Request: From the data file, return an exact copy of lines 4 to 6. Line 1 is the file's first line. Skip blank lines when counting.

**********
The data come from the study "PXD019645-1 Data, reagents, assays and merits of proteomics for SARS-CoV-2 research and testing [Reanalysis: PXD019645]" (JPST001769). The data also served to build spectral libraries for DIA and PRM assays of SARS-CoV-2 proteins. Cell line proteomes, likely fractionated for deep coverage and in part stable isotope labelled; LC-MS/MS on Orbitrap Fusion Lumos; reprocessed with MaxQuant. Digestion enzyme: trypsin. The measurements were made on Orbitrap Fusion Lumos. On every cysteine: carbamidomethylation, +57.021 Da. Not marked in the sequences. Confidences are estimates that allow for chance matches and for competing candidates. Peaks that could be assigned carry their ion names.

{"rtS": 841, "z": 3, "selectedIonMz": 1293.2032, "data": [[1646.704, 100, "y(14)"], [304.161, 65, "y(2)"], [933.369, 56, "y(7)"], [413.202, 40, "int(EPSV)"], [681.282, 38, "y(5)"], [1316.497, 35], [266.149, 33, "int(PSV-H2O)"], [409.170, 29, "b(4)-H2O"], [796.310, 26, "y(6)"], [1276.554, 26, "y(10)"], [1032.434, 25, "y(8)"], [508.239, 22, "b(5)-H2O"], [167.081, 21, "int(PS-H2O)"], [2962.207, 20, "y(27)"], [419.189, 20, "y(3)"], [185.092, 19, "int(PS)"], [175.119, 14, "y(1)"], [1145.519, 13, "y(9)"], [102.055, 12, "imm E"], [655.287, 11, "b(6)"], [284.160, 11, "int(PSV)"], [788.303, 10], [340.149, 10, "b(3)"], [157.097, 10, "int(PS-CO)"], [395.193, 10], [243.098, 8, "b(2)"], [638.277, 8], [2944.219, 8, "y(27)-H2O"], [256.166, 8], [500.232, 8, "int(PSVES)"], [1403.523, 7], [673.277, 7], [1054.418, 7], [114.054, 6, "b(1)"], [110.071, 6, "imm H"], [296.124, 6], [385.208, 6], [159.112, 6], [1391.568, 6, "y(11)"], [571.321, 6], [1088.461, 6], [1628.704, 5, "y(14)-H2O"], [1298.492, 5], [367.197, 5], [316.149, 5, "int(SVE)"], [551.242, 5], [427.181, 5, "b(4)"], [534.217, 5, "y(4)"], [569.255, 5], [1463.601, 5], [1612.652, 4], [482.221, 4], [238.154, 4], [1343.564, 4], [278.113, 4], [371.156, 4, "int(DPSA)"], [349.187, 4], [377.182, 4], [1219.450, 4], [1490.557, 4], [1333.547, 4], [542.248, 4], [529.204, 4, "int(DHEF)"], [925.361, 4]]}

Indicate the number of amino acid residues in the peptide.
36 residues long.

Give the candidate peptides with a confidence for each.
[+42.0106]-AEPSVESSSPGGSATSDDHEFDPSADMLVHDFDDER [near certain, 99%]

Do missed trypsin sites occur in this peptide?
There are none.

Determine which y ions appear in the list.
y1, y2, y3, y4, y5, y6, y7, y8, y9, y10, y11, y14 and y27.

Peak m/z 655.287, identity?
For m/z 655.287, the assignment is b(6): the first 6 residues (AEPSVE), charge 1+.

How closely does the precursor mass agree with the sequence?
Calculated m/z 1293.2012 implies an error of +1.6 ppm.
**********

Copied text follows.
36 residues long.

Give the candidate peptides with a confidence for each.
[+42.0106]-AEPSVESSSPGGSATSDDHEFDPSADMLVHDFDDER [near certain, 99%]